Germans are so obsessed with spargel (white asparagus), there are facebook groups and websites dedicated to it. It finds its place on every menu and grocery store aisle. It is its own season of spargelzeit.
But eating it wherever you are is not enough for the königliche Gemüse ("King of Vegetables") biggest fans - they need to go to the source. Busloads of spargel enthusiasts spend the spring and early summer traveling to farms to enjoy this prized veggie.
The states of Baden-Württemberg and Lower Saxony are two of the most important asparagus growing regions in Germany, with the city of Beelitz claiming the Northeastern title. Each region claims to grow the best spargel, but the only way to know for sure is to tour them all.
If you don't think spargel is worth a road trip, millions of Germans disagree with you. Here are the best spargel festivals and spargel routes in Germany with plenty of castles, museums and scenic drives along the way.
01 of 06
Badische Spargelstraße is one of the most famous routes for spargel. It runs through the northern area of Baden-Württemberg for roughly 136 km. Stretching from Schwetzingen to Reilingen to Karlsruhe to Rastatt, the route covers numerous small towns. The region's impressive harvest is actually enjoyed across the nation with stands from this area appearing in less agricultural areas.
Full on festivals also appear throughout the region and feature such attractions as the fastest spargel peeler, spargel queen and/or king, live music and many mouth-watering white asparagus dishes. Everyone goes completely Spargel mad.
The start of the route, Schwetzingen, claims the title of “Asparagus Capital of the World”. The asparagus market has been happening here on the first Saturday in May for over 100 years. When you are walking through the city, look for the statue of the Spargelfrau. In 2018, they will hold their annual Spargelfest and celebrate 350 years as a major spargel grower.
For the foodies that want to work off all that inevitable hollandaise sauce, consider pairing your asparagus tastings with a bike ride. There is a bike route that runs along the spargel destinations. There are even guided bike tours so you can just focus on your eating.
02 of 06
Just outside of Berlin is another Spargelstadt (asparagus city), Beelitz. This small, agricultural center has a Spargelmuseum and a magnificent annual Beelitzer Spargelfest. You will recognize the name if you have ever been in a grocery store in Berlin during spargel season as Beelitz Spargel is proudly stamped on most boxes, stands, and menus.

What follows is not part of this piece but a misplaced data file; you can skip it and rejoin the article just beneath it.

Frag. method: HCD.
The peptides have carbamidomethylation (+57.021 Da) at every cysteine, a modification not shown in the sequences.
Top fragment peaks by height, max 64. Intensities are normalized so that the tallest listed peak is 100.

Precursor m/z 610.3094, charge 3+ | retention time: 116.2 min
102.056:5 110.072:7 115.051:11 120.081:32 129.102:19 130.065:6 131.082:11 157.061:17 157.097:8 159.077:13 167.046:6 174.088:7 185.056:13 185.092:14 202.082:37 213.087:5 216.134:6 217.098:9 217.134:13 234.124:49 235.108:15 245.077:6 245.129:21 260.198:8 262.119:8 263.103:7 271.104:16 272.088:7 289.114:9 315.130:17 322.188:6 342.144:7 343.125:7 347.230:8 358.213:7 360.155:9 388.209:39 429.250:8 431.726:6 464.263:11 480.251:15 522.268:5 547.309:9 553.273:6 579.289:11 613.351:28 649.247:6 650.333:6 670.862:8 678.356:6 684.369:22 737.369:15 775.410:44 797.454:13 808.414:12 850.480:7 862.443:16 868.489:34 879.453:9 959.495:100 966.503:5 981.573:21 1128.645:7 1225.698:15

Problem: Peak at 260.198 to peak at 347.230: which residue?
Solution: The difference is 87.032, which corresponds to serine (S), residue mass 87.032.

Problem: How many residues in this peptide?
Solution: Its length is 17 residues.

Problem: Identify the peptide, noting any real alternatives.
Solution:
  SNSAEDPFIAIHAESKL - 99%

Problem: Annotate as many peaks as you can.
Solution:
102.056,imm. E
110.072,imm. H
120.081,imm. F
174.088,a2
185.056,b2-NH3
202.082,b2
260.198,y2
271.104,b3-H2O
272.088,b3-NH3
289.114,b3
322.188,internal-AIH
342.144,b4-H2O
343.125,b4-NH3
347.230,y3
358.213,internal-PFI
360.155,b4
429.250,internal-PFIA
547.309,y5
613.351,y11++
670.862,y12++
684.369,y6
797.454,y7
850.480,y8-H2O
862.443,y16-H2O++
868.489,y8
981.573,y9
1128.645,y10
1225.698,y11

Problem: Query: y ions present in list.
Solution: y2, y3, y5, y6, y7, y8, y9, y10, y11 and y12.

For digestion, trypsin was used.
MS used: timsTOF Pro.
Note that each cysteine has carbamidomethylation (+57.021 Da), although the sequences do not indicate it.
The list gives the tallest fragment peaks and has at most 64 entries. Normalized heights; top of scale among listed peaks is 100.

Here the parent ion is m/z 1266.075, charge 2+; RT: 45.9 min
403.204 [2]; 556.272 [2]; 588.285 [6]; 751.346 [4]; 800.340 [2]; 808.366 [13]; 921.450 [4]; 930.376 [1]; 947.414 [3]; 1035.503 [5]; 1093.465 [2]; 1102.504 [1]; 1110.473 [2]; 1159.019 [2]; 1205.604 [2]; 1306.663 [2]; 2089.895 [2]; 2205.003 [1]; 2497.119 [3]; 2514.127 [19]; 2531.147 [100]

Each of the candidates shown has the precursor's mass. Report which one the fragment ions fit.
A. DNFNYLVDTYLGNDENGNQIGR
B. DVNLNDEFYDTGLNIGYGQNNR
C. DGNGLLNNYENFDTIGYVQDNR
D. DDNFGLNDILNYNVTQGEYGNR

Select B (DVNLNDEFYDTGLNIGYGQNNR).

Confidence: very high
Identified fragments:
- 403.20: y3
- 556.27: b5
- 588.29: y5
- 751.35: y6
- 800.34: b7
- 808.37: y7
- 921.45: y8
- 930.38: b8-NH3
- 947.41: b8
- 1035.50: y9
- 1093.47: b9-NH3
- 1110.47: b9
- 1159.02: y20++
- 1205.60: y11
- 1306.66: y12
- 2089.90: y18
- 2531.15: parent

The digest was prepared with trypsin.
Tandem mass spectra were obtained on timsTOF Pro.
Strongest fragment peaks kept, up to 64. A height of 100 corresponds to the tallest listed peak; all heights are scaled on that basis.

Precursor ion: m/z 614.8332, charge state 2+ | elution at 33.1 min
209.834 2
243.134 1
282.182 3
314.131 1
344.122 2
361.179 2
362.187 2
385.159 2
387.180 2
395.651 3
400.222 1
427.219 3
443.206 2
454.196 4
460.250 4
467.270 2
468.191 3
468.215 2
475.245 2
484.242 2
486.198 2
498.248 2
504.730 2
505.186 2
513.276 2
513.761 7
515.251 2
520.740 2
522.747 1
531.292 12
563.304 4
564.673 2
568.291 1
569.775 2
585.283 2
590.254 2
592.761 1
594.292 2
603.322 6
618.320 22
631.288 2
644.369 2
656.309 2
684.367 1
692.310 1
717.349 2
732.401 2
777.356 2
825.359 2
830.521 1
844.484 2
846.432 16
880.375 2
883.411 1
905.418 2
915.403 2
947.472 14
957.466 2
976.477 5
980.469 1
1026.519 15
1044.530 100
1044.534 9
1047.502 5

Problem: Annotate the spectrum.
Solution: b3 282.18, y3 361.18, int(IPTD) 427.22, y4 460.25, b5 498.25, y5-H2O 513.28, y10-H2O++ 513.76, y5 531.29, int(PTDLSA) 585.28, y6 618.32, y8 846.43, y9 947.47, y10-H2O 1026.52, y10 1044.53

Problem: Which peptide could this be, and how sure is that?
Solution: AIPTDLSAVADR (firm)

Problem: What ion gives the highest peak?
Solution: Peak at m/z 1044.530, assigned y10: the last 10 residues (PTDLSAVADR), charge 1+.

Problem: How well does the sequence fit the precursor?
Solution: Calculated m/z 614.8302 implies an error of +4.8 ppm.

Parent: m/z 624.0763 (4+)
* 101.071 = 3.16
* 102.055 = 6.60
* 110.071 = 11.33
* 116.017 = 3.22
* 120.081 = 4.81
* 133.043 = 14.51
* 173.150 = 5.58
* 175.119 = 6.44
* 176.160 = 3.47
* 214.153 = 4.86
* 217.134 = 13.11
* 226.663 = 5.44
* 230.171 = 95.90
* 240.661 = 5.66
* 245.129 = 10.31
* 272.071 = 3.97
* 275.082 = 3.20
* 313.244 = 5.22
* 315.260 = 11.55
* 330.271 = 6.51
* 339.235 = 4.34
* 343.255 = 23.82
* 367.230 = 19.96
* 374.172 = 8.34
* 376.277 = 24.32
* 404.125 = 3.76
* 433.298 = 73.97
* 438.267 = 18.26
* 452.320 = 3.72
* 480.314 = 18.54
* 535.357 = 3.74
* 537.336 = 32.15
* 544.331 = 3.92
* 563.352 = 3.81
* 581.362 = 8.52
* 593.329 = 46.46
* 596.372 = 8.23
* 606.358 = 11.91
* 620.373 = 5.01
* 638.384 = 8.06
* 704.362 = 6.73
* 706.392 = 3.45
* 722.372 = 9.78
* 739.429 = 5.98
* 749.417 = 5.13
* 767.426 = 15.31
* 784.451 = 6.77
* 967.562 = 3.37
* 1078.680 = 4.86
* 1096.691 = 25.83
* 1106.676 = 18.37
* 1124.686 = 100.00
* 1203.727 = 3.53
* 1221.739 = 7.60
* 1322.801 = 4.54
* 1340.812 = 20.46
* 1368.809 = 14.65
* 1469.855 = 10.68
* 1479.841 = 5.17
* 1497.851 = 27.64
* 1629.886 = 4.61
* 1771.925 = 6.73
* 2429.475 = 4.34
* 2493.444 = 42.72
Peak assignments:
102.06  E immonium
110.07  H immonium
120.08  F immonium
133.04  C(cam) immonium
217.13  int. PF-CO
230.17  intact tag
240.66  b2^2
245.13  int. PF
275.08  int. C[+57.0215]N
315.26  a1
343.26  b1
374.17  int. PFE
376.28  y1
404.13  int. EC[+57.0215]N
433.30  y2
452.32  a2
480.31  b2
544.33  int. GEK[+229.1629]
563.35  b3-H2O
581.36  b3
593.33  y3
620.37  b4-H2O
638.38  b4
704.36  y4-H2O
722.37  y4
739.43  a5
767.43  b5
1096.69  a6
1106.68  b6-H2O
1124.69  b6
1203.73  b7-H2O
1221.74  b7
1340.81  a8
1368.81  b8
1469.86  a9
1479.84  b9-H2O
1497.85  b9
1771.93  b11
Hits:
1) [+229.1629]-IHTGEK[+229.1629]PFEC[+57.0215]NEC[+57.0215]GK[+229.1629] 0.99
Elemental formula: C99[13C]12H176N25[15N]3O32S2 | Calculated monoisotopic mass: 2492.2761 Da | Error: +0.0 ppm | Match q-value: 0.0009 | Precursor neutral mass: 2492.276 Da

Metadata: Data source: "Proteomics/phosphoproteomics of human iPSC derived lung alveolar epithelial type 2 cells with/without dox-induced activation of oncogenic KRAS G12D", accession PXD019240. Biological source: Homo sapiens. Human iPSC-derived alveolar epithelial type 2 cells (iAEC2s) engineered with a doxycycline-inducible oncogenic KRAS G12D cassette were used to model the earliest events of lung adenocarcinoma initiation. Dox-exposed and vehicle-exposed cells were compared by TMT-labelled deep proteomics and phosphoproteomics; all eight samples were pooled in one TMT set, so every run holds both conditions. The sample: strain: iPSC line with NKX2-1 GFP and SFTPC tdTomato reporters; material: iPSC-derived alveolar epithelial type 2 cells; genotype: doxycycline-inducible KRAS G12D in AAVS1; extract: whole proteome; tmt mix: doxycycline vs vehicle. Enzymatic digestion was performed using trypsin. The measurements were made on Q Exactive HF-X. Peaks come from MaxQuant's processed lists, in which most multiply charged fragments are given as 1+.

There are also many spargelhöfe (asparagus farms) with vegetable stands, restaurants and attractions for kids within the town. Just for a start, try Jakob’s Hof, Buschmann & Winkelmann and Elsholz. And Spargelzeit coincides with Erdbeeren (strawberry) season so pick up a box of sweets with your savory.
03 of 06
Located just before the Dutch border, Walbeck has adopted the nickname of spargeldorf or "asparagus village".
The town's many restaurants offer every variation of the dish. On the first Sunday in May, there is a large asparagus and craft market. At the event the asparagus princess welcomes visitors on a beautiful flower-decorated floats in a parade through town.
04 of 06
Niedersächsische Spargelstraße in northwestern Germany is approximately 750 kilometers. It connects the lovely Lüneburger Heide to Hanover to Braunschweig to Oldenburger Münsterland.Continue to 5 of 6 below.
05 of 06
06 of 06
Visitors make their way to this village in upper Bavaria year round to sample its many seasonal goods. Its spargel is known for its strong, nutty flavor. Schrobenhausen revels in its reputation as a spargel destination an holds an annual Spargel market with a Spargel queen overseas the proceedings.
You can also learn more at another Spargel Museum. (Who would have thought there was more than one?). There are three floors of asparagus paraphernalia with exhibits covering everything from the agriculture to marketing of this famed vegetable. There is even an Andy Warhol painting of asparagus.